Four cubs have been born to a Namibian cheetah at MP’s Kuno National Park
At the Kuno National Park in Madhya Pradesh, one of the Namibian cheetahs gave birth to four cubs.
Union Minister Bhupender Yadav confirmed the news, and he also shared photos of the cubs on Twitter.
He wrote on Twitter, “India, congratulations. During Amrit Kaal, we witnessed a watershed moment in wildlife conservation history! I’m happy to report that one of the cheetahs that were relocated to India on September 17, 2022, gave birth to four cubs”.
The news comes just three days after one of the cheetahs, Sasha, died from a kidney condition.
Sasha was relocated from the African nation to Madhya Pradesh’s Kuno National Park (KNP) along with seven other large cats.
Project Cheetah, which aims to repopulate India with the fastest land animal after it went extinct seven decades ago, suffered a setback with the death of the more than four-and-a-half-year-old female cat.
According to Yadvendradev Jhala, the scientist who has been monitoring the cheetahs in large fenced enclosures, said pairing and mating behavior for Sasha, Siyaya, and Asha had been observed in late December. Cheetahs have a gestation period of 90 to 93 days. Siyaya has already delivered four cubs and Asha is due between April 15 and 30, he said.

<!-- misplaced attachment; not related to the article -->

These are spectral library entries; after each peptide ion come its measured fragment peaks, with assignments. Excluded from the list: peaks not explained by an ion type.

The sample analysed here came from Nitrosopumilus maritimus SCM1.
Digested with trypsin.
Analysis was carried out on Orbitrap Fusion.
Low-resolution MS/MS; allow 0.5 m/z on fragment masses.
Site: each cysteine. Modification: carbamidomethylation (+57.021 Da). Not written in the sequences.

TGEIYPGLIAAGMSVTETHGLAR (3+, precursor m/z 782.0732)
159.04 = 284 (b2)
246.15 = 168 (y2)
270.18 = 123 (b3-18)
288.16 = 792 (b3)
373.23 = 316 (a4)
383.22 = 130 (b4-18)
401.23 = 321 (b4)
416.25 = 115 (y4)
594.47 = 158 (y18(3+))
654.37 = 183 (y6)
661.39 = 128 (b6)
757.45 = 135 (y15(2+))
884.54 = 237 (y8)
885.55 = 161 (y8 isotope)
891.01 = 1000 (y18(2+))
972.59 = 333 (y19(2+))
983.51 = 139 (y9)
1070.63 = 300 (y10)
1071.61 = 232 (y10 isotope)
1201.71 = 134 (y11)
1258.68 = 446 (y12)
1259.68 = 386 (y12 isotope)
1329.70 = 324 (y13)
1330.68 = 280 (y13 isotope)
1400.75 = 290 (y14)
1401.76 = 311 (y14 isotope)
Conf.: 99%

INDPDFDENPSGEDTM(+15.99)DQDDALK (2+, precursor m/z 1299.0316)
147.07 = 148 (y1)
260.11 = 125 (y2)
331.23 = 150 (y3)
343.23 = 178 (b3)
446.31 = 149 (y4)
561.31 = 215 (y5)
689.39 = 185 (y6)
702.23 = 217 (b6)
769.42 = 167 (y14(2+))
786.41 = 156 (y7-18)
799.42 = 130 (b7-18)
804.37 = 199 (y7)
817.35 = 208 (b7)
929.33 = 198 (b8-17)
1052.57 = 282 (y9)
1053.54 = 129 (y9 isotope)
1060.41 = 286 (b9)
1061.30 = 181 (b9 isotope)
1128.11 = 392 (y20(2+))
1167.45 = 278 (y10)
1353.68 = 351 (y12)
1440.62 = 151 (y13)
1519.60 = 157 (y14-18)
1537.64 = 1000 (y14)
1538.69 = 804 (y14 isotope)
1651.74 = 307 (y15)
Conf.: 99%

According to Jhala, a former professor and dean at the Wildlife Institute of India, Dehradun, who has served as the project’s lead scientist since it was first proposed in 2009, “We’re about to get the first Indian-born cheetahs in the wild after seven decades.”
The three captive-reared animals were sent because they were “the best candidates” from a genetic standpoint as “founder stock,” according to the US-based Cheetah Conservation Fund (CCF), which manages some cheetah populations in Namibia and facilitated the transfer of the eight into India.
According to Adrian Tordiffe, a cheetah expert at the University of Pretoria in South Africa who has been overseeing the India project, cheetahs that become pregnant early in life have better lifetime reproductive rates. “Early births of cheetah cubs in the project would suggest that the cats are interacting normally. First-time pregnancies aren’t always challenging; it depends on the mother’s level of stress.”
The KNP in the Sheopur district is home to eight cheetahs that were transported from Namibia in the middle of September of last year.
On September 17, Prime Minister Narendra Modi attended a ceremony where the eight Namibian cheetahs—five female and three male—were released into their KNP enclosures.
The fastest land animal was officially declared extinct in India in 1952 after the last cheetah died in 1947 in the Koriya district of modern-day Chhattisgarh.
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